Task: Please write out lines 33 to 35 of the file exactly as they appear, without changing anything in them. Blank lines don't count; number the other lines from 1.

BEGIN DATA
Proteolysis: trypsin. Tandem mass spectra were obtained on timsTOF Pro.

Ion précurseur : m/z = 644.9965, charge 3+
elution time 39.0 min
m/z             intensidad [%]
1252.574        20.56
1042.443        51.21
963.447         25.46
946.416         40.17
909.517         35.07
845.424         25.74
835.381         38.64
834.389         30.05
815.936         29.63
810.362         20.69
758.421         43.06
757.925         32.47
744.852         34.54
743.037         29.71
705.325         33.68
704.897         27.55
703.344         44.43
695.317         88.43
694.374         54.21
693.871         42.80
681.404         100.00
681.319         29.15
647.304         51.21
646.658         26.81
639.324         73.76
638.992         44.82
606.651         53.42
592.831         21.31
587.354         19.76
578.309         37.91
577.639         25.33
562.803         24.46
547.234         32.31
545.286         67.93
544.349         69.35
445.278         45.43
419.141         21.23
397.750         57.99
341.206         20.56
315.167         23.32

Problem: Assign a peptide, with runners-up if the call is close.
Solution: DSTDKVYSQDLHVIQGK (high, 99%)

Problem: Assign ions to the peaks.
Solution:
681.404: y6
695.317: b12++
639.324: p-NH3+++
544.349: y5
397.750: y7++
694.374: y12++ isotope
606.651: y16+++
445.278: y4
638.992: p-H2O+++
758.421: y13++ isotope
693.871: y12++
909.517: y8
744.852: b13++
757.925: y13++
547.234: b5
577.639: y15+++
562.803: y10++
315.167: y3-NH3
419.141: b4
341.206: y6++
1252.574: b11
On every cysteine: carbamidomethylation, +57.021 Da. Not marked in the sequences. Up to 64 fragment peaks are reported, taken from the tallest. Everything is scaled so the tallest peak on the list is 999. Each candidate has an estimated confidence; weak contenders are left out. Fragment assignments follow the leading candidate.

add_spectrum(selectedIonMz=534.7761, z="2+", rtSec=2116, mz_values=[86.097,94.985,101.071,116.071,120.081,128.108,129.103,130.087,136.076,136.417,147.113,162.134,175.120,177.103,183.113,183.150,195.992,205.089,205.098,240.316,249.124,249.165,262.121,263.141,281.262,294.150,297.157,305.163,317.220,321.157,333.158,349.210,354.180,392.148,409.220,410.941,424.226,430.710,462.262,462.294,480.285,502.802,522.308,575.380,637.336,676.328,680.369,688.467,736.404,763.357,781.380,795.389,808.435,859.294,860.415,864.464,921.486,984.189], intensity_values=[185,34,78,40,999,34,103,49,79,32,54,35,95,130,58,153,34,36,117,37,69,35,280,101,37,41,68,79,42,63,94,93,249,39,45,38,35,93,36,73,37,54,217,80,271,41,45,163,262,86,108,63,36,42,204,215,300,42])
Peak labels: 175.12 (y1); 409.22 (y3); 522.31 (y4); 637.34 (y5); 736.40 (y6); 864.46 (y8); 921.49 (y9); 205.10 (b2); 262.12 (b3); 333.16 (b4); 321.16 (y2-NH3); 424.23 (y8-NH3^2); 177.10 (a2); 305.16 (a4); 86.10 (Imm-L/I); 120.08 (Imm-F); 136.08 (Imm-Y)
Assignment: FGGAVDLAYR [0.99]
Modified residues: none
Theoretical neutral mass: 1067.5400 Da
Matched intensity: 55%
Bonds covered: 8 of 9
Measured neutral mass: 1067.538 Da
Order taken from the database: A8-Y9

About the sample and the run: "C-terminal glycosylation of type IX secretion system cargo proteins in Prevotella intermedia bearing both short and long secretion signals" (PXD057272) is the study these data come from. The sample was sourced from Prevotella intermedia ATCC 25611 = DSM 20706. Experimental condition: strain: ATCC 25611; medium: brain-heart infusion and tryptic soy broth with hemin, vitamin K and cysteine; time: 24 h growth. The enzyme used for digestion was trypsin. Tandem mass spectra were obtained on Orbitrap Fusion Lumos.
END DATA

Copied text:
587.354         19.76
578.309         37.91
577.639         25.33